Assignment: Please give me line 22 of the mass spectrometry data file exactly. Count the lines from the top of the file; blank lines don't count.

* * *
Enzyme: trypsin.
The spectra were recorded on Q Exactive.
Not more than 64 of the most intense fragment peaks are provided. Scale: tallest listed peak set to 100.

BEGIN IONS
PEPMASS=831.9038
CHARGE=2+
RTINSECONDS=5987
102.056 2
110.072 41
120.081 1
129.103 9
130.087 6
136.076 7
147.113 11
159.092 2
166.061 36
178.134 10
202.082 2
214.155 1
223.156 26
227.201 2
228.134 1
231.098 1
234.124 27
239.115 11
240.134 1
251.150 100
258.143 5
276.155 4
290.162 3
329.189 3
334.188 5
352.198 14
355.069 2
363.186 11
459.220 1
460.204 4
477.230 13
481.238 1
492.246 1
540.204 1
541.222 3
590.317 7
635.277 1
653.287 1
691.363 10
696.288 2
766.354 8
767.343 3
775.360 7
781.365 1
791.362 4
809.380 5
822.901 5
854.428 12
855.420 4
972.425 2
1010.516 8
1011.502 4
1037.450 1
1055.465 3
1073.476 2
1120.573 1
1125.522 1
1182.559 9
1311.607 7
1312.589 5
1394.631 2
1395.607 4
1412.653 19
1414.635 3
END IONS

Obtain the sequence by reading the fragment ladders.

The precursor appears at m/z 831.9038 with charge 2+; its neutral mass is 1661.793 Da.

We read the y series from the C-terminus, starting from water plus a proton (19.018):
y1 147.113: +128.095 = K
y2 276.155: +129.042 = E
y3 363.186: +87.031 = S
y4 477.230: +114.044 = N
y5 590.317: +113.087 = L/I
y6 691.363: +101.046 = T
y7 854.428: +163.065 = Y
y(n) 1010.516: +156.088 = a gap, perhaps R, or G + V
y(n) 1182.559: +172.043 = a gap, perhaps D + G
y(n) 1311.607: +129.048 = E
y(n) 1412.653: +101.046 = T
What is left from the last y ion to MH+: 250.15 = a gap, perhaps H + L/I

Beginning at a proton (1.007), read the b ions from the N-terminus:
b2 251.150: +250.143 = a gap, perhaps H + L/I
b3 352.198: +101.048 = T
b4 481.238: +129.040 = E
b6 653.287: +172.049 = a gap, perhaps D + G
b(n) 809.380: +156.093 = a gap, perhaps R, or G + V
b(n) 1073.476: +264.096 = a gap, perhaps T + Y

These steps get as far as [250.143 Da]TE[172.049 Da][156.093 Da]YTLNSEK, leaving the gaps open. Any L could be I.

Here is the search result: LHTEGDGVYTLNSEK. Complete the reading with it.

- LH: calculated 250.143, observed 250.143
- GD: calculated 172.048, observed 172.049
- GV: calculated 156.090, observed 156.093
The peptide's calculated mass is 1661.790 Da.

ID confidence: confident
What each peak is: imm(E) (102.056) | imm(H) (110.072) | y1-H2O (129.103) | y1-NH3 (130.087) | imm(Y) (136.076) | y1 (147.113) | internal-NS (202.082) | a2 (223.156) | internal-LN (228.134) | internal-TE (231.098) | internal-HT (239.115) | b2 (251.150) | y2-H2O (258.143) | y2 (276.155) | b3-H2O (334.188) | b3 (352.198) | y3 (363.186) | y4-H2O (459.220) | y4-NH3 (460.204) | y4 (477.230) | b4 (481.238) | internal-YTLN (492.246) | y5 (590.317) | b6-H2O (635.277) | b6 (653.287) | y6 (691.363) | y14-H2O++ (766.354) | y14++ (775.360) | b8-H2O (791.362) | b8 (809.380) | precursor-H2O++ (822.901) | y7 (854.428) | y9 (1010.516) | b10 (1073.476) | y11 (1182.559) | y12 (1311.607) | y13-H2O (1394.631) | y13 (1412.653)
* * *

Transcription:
228.134 1